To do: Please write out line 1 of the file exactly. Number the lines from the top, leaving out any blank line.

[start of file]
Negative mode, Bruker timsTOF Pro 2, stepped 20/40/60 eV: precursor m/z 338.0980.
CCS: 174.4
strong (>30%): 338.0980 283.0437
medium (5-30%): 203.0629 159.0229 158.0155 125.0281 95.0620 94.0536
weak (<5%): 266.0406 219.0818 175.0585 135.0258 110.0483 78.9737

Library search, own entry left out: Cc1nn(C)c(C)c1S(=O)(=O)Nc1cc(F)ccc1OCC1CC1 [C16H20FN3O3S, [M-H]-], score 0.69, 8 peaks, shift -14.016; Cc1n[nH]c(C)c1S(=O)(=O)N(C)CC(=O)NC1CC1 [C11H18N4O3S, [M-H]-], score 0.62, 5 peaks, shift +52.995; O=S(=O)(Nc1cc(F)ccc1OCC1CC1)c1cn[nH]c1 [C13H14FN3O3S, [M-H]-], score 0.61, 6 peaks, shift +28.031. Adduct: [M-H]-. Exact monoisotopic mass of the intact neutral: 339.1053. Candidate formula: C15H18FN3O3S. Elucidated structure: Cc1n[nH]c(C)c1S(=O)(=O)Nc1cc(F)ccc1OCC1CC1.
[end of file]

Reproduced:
Negative mode, Bruker timsTOF Pro 2, stepped 20/40/60 eV: precursor m/z 338.0980.